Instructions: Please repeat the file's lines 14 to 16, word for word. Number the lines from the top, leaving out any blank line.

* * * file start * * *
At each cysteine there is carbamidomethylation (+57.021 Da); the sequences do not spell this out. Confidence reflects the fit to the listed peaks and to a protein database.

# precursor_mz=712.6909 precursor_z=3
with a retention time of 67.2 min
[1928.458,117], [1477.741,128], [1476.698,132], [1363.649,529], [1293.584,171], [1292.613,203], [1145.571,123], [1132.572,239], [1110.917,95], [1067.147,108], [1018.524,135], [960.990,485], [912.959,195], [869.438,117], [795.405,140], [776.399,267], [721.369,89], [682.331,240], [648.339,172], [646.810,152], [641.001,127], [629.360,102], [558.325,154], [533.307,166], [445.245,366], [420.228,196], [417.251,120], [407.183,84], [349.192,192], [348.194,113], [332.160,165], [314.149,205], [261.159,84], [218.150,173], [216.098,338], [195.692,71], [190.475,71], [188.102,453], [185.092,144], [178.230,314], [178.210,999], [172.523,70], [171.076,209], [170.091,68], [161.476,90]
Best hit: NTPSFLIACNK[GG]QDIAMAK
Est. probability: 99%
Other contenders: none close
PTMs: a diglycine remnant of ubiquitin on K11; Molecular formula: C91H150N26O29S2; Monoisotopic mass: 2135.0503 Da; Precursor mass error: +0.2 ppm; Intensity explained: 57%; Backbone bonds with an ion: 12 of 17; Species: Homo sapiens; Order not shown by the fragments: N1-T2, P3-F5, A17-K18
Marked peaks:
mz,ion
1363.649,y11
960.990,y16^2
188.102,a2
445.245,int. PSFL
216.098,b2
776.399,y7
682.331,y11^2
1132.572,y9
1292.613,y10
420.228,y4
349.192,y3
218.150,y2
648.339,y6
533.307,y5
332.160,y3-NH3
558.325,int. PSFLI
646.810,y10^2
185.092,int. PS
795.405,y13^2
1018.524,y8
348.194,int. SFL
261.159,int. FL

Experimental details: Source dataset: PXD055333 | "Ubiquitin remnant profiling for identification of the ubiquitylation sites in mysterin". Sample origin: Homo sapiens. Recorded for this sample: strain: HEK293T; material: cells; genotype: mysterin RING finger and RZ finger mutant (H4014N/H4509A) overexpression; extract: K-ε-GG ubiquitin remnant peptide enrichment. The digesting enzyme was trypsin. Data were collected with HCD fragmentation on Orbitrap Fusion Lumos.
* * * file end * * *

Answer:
445.245,int. PSFL
216.098,b2
776.399,y7